Once my Mum was in her eighties, and could hardly see, she often spilled things down her clothes as she was eating. On occasion, I would visit her to find her sitting in a top or dress that was obviously quite badly stained. I would point this out, and offer to find her something to change into from her wardrobe. But every time she was adamant that there was nothing there, that her clothing was not stained, and she was fine as she was.

She didn’t have any loss of mental faculties at that time, so I suspect her reluctance to believe me came from a mixture of embarrassment, and natural stubbornness. One evening, I was due to take her to a restaurant to celebrate some occasion. I arrived to find her wearing a rather fancy black outfit that was quite obviously spattered with stains from what she had been eating the last time she had worn it. I mentioned that she might want to change, as many other people would be there, and might wonder why her top had so many marks on it. She became unreasonably angry, and told me that if I was that bothered, she would stay at home.

I took her as she was, feeling sad that a once elegant and immaculate lady was perfectly happy to be seen in food-stained clothes by an assortment of family and friends.

Not long after this twenty year-old memory had been in my head, I saw a fellow dog walker, with her two dogs. One of them jumped up to me a few times, leaving muddy paw prints on my trousers, and then on the sleeve of my coat. She apologised, and told her dog off for jumping up. I assured her it wasn’t a problem. “They are only my dog-walking clothes, don’t worry”.

Maybe it runs in the family?

Old Man Hands

It is unusually bright here this morning, and as I was typing the last part of my fiction serial earlier, I noticed something.

It was something I didn’t like.

I have the hands of an old man.

Thin, papery skin, heavily wrinkled. Visible veins, and numerous red blotches probably caused by a lot of ice-scraping yesterday, as I defrosted a freezer. The slightest impact with the side of the appliance as I was scraping caused almost immediate bruising.

My hands have never been that big, but now they look puffy around the finger joints, and the sides of my wrists display a definite swelling that feels soft to touch. But my wedding ring feels loose, and is easy to slip on and off.

I am far from ancient, by modern standards. If I make it to next March, I will be 68 years old. But my hands are getting ahead of the calendar, and already look to be in their late seventies.

I took a photo of my right hand, and was going to add it to this post to illustrate what I mean.

But I didn’t like it, so you will just have to imagine.

It was a photo of someone else’s hand, as far as I could tell.

The hand of an old man.

Age and emotions

I found this post from my early days of blogging, back in 2012. It has had very few views, and just one comment. It was interesting for me to read it again, and to reflect on how I felt at the time.
Seven years later, much of it is still relevant.
Some of it even more so.

beetleypete

What is it about age and emotion? It seems to be on a sliding scale; as you get older, you become emotionally labile. Some days, I feel consumed by nostalgia, reverie, and reflection. Old films make me feel blue, and I can experience waves of sadness washing over me, for no apparent reason. I constantly look back over my life, re-evaluating past deeds, and regretting not doing others.

This is all a very new thing. Ten years ago, I got through the day, had a bottle of wine, and considered myself lucky to still be here.  There was no time in my life for regrets, and self-criticism; I would have considered it a luxury that I could not afford to indulge in. Analysing things in the past can be very self-destructive, and is generally not to be recommended. Wallowing in  nostalgia is usually unproductive, at the best of times.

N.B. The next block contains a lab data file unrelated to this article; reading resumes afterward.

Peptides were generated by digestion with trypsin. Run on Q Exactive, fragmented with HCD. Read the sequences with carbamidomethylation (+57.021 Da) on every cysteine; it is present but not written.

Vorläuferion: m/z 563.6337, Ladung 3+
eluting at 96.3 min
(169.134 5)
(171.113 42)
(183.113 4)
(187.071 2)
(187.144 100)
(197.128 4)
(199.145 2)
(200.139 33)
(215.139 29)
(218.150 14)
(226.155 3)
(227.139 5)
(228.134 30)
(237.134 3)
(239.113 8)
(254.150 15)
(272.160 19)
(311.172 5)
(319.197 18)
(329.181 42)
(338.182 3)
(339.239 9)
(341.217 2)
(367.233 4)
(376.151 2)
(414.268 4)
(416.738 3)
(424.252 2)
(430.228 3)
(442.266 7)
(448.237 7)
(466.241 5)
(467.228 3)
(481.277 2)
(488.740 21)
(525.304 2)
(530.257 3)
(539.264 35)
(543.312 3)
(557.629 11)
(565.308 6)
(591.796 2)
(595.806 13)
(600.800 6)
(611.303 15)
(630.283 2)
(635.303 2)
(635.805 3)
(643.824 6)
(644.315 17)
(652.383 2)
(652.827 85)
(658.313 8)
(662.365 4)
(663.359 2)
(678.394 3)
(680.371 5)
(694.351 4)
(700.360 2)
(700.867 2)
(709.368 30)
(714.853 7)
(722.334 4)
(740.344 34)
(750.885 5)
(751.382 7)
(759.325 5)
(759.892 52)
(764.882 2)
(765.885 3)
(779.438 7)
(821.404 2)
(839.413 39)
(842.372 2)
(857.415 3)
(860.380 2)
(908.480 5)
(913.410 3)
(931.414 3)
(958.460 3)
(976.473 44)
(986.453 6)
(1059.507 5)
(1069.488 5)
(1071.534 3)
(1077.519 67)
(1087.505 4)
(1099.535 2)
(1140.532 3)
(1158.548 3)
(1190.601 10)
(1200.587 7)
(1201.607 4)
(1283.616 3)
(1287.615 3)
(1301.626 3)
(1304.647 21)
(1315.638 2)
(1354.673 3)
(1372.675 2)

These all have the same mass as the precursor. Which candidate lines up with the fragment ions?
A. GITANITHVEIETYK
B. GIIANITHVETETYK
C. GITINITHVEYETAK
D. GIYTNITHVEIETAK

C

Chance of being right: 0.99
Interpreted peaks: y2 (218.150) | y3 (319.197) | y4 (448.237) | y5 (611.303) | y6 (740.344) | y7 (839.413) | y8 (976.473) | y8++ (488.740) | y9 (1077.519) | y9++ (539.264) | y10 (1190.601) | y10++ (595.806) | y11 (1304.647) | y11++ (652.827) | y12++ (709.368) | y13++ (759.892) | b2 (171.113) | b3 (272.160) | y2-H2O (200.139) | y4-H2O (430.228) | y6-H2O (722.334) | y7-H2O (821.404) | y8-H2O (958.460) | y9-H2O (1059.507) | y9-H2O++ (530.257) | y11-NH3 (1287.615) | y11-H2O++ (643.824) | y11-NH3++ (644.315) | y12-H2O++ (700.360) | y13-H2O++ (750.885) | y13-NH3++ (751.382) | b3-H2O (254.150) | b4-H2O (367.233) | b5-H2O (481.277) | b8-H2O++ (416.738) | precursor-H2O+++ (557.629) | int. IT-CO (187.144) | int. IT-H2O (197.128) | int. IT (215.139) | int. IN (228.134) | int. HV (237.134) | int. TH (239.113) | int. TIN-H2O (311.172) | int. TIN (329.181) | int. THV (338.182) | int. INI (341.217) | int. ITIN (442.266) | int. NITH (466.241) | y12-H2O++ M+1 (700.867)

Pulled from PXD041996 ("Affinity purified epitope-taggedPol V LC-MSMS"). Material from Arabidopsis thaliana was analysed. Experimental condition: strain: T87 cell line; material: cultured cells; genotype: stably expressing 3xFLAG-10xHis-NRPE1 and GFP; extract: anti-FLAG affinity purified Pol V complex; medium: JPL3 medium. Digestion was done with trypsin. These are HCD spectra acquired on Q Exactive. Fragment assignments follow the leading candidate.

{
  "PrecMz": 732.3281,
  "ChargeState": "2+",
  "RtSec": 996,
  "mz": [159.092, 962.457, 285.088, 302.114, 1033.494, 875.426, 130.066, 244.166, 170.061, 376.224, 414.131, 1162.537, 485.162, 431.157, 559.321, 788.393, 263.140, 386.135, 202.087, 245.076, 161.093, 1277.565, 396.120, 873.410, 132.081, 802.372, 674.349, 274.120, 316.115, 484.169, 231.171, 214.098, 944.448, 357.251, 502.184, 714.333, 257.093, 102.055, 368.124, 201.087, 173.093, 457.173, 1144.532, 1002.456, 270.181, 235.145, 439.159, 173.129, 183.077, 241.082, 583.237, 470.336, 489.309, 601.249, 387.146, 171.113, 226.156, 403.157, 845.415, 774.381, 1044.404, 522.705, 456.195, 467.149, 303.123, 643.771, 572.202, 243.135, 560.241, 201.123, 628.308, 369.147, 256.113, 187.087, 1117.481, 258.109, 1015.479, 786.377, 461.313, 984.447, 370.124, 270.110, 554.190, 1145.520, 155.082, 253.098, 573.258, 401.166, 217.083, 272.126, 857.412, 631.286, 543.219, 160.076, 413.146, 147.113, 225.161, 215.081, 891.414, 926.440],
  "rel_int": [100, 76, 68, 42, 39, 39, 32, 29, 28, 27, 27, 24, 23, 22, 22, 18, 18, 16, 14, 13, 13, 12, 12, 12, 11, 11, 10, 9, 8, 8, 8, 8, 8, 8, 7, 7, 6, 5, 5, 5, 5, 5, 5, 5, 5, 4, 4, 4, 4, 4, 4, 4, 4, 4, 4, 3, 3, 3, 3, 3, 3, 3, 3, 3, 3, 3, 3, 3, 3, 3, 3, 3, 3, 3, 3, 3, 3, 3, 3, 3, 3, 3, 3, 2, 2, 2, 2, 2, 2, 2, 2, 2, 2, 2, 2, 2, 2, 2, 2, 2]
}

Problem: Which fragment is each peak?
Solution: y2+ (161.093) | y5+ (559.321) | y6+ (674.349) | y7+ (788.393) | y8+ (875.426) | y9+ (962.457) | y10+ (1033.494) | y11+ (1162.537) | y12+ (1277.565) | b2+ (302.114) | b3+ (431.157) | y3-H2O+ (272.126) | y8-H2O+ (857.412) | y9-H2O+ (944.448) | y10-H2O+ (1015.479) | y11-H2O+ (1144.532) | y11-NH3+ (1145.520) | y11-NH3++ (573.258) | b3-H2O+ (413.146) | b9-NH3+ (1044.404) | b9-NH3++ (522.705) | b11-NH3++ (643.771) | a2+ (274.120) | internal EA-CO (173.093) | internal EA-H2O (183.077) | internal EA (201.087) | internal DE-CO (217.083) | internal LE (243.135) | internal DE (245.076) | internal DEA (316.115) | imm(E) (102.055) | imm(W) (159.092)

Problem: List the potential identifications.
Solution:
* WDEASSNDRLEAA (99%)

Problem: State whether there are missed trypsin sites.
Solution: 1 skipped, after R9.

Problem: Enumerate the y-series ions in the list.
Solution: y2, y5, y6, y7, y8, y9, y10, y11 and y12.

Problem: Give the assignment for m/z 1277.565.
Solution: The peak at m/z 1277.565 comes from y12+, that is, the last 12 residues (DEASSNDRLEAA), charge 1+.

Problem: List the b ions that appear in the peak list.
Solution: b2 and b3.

So…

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Ten tips for Retirement

My thoughts on retirement in 2012, not long after I stopped working. They are still valid, seven years later.

beetleypete

I have been retired from work since March, so I would like to pass on this advice for others who are due to retire soon, or considering retirement at some stage in the near future. After nearly six months, I am no expert on the subject, I am really just passing on observations based on my own experience.

Walk about a lot. When you are still working, whether you realise it or not, you do walk around for a lot of the day. So, avoid sitting for too long, wander aimlessly from room to room if need be, or get outside for a stroll, if the weather is good. If this doesn’t work, then get a dog, and you will have no option.

Expect to use more toilet paper, and shop accordingly. You will not be using the facilities at work ever again, and you will be shocked at how…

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Thinking Aloud On a Sunday

So Tired.

I had a good sleep last night, but woke up feeling overwhelmingly tired. I did do a fair bit of grass-cutting yesterday, and I am not as fit as I used to be. But this isn’t the usual aches and pains associated with moderate manual labour. This is bone tired. Reluctant to emerge from the bedroom.

I considered that it was mental tiredness. That led me to wonder if you can indeed be ‘mentally tired’. Does life sometimes just get too much to cope with? And does that mean that there is something wrong somewhere inside me? I shrugged that off, as the last thing I am is a hypochondriac.

But I cannot deny the reality of how I feel. The sluggishness, the apathy, the indecision.

I feel as if I could go back to bed and lie down again. I might not sleep, but the idea is there, undoubtedly. A Sunday awaits me, with all its possibilities. And yet I see none of them. Instead, I am just feeling tired.

Is this a product of getting older, I wonder? If so, I sincerely hope that it doesn’t become a regular feature of my life now.

On a day when so much could yet happen, and lots could still be done, my first thought is to escape back to bed, and avoid all of that.

Not a nice way to think, as I am sure you will agree.